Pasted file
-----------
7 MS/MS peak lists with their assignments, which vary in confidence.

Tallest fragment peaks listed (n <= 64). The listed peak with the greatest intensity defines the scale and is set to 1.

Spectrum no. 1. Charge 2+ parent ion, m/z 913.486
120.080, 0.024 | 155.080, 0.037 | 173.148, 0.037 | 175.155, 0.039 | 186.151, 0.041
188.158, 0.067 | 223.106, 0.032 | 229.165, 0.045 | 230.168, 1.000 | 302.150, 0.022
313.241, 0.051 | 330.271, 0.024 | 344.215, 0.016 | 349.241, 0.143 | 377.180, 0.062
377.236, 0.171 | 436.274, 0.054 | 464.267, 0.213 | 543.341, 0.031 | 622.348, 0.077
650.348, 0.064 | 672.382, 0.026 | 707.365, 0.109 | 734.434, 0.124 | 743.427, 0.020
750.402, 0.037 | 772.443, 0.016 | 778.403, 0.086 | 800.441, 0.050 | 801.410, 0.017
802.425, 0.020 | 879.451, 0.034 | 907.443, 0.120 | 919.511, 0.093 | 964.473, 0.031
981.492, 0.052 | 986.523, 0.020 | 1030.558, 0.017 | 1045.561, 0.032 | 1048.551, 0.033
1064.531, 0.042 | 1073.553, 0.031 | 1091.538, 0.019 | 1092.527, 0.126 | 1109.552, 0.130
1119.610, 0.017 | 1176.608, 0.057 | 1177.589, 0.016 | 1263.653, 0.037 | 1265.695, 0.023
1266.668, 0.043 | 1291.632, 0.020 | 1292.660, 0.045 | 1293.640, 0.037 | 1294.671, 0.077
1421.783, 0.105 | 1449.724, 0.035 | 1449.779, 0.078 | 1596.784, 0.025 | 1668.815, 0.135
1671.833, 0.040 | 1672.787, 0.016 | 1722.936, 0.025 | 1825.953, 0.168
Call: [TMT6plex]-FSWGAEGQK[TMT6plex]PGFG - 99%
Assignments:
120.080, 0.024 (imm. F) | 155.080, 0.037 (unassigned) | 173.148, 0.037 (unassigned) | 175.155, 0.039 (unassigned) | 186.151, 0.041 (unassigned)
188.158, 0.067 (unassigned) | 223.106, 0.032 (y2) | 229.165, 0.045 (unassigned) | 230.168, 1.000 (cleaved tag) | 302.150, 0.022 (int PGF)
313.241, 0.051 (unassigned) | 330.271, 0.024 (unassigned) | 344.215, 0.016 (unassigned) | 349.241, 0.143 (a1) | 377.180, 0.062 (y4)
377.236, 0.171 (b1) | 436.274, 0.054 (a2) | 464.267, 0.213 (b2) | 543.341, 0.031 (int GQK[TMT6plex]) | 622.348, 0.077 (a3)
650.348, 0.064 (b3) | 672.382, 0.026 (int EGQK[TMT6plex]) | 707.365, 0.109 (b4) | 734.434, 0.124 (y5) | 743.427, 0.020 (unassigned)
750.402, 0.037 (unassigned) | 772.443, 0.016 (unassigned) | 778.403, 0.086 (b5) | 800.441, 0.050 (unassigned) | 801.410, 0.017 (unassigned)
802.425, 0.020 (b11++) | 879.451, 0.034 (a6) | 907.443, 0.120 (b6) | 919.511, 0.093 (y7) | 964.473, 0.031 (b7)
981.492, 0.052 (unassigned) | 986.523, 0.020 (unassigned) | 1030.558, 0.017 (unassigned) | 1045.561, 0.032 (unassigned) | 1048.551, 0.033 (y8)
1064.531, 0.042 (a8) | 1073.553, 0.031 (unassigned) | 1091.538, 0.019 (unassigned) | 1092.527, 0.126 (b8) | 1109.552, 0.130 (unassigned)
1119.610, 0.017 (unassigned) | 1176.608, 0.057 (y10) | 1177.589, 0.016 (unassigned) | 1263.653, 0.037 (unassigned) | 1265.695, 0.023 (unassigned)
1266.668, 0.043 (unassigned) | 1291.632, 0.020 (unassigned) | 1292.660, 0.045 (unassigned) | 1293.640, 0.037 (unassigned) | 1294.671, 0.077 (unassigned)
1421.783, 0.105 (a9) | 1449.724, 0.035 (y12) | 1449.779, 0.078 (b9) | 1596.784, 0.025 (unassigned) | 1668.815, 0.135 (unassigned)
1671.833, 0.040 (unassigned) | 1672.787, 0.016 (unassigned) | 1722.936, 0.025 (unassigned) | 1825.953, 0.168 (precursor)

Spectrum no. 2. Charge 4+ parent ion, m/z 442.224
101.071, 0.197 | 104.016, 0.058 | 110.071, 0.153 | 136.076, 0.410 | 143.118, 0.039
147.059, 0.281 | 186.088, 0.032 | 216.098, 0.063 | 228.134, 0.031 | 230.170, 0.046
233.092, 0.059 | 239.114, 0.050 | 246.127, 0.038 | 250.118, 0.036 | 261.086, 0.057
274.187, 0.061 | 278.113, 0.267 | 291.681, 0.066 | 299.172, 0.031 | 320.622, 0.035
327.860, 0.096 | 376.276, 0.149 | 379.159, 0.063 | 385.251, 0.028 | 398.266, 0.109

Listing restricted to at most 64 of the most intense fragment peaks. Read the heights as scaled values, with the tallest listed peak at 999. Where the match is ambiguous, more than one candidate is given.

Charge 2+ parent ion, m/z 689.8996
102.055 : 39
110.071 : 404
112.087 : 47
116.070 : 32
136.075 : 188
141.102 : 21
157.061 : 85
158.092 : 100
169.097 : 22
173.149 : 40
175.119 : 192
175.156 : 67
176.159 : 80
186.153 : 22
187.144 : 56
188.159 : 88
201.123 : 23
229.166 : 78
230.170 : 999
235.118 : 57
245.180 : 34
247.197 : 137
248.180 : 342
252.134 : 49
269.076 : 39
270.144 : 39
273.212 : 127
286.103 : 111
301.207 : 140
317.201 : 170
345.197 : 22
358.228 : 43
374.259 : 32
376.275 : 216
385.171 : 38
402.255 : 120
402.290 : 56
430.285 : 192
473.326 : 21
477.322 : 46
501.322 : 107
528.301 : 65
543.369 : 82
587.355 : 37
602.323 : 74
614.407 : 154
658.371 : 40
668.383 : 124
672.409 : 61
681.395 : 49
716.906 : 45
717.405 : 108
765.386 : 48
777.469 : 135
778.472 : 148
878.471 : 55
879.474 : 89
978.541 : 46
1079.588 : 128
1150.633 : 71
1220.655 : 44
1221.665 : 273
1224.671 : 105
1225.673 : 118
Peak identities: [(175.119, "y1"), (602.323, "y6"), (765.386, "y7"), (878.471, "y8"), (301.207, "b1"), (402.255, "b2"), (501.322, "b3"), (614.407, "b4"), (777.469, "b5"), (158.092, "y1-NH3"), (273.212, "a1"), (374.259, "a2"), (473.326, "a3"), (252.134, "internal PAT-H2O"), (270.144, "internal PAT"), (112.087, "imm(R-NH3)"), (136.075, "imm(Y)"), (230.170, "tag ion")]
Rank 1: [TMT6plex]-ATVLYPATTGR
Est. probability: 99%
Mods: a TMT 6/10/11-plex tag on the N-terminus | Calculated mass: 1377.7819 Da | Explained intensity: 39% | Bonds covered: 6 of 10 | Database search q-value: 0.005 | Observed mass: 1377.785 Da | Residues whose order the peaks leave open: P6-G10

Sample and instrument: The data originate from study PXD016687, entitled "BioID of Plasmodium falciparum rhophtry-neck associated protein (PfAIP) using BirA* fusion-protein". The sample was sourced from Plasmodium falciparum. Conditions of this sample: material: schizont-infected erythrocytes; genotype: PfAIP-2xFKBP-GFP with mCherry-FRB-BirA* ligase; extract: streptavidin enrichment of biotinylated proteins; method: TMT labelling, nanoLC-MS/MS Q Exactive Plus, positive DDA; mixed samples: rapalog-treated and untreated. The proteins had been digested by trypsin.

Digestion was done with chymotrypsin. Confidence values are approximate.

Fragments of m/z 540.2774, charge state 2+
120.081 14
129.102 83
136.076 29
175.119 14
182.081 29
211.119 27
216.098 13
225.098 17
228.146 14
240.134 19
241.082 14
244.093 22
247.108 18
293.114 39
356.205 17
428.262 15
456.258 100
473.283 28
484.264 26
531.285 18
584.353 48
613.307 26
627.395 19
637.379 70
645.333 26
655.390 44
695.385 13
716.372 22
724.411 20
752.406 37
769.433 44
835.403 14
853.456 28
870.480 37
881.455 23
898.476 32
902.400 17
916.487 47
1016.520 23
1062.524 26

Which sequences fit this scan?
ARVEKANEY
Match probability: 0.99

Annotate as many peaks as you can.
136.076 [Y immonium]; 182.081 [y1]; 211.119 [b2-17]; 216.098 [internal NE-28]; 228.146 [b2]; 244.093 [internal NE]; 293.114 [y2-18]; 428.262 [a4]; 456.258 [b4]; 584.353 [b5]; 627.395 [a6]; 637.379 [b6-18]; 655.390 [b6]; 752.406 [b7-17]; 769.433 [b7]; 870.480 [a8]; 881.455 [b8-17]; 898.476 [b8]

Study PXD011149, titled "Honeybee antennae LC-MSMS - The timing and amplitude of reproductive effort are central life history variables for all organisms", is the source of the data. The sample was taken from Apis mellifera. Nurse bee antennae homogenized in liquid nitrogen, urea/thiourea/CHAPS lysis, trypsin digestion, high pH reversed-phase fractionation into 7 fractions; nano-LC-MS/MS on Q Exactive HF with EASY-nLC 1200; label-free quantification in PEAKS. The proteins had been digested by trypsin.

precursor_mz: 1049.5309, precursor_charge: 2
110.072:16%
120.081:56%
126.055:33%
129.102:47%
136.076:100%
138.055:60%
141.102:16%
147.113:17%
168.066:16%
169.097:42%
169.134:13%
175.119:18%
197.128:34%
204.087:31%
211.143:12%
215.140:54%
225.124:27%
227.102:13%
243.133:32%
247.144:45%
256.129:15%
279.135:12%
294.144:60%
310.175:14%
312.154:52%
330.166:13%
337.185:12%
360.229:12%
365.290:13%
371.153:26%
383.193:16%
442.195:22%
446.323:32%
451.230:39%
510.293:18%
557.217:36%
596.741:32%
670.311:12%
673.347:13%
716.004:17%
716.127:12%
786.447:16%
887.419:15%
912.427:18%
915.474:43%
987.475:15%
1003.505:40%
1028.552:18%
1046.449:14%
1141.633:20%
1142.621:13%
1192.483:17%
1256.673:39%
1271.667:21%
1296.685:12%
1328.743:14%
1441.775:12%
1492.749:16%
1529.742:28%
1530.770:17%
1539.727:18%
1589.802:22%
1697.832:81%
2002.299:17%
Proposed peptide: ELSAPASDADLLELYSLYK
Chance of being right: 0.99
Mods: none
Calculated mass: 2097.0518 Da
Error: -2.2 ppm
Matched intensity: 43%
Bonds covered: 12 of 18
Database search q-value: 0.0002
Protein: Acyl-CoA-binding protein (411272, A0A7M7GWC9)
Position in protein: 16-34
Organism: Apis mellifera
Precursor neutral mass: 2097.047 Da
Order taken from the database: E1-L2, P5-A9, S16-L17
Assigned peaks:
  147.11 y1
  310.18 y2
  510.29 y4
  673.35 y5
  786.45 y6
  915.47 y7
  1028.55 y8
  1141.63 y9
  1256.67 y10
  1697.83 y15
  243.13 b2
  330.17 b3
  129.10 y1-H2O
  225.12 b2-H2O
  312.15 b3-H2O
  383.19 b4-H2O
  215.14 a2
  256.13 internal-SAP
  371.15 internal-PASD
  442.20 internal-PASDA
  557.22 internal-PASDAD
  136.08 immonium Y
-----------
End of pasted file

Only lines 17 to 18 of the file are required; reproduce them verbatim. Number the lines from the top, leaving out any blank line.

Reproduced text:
Call: [TMT6plex]-FSWGAEGQK[TMT6plex]PGFG - 99%
Assignments: